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Two New Reports Look at Impact of Single-Use Plastic Regulations

Wednesday July 1st, 2020

Act 20 of 2019 preempted municipalities from enacting bans on single-use plastics through July 1, 2020, and required the Legislative Budget and Finance Committee to evaluate the “environmental impact and any impact upon residents of this Commonwealth from any regulation impacting single-use plastics, reusable plastics, auxiliary containers, wrappings, or polystyrene containers.” In addition, Act 20 charged the Independent Fiscal Office with evaluating the economic impact from regulation of single-use plastics. Both reports were released yesterday. 

Note: Act 23 of 2020 extended the preemption of bans on single-use plastics to July 1, 2021, or six months after the expiration of the Governor’s disaster proclamation related to the COVID-19 pandemic, whichever is later.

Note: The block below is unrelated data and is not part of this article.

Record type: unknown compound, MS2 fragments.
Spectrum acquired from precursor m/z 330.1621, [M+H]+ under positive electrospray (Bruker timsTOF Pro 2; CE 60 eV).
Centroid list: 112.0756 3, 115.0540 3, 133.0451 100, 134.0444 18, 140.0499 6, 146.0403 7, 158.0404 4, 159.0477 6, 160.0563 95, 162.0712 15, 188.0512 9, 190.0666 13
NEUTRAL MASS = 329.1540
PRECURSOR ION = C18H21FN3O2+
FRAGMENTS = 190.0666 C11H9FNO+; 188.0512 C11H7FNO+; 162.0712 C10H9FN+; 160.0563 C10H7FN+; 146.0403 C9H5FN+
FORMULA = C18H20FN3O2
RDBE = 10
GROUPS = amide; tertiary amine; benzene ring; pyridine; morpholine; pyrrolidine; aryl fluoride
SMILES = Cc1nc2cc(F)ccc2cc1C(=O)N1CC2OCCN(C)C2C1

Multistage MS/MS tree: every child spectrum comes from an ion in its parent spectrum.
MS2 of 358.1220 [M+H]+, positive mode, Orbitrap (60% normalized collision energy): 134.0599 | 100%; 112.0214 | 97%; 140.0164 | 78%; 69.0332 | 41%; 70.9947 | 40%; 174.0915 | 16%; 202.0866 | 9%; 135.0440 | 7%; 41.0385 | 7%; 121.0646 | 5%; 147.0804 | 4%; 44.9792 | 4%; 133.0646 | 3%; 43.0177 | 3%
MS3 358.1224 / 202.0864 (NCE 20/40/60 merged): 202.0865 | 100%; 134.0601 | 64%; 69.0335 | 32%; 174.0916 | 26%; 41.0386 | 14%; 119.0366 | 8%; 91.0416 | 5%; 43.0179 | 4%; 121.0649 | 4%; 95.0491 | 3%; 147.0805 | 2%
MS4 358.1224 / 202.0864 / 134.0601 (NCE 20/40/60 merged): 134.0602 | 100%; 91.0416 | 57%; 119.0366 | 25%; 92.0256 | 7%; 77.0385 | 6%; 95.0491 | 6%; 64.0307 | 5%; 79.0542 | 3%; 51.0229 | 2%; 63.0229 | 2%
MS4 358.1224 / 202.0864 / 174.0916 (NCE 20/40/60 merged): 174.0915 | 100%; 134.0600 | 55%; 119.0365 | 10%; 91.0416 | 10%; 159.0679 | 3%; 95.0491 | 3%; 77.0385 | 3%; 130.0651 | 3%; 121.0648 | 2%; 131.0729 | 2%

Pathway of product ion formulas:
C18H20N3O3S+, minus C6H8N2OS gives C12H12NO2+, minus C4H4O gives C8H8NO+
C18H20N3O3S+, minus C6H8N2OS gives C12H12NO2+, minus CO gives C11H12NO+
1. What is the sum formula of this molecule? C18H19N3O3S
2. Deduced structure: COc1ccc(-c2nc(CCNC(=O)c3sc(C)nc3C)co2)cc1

• LB&FC Report on Non-Economic Impacts: The study focused on single-use plastic bags, which are typically provided free-of-charge to shoppers in retail locations. Pennsylvania municipalities were surveyed about single-use plastics regulations. Respondents were evenly split — 39.1 percent replied “yes” and 39.6 percent said “no” on whether plastic bag bans and fees were an effective way of minimizing harmful environmental impacts. Additionally, 69 percent of respondents indicated that, if enacted, a ban/fee on single-use plastic should be implemented at the state level. Click here to view the full report.  
  • IFO Report on Economic Impacts: The focus of the report was narrowed to the regulation of plastic retail bags, specifically looking at three policy options: a ban, a fee, and ban-plus-fee. The report found that a ban would eliminate the demand for roughly 3 billion light-weight plastic bags (LWPBs); a fee (10 cents per bag) would eliminate the demand for 1.4 billion LWPBs and is the most efficient option as it would motivate strong consumer response but allow retailers to provide the lowest cost bag option; and finally, a ban-plus-fee would eliminate the demand for roughly 3 billion LWPBs, but increase demand for all other bag types. Also, the report found that changes in consumer and retail bag costs would affect manufacturers and other firms in the supply chain. Click here to view the full report.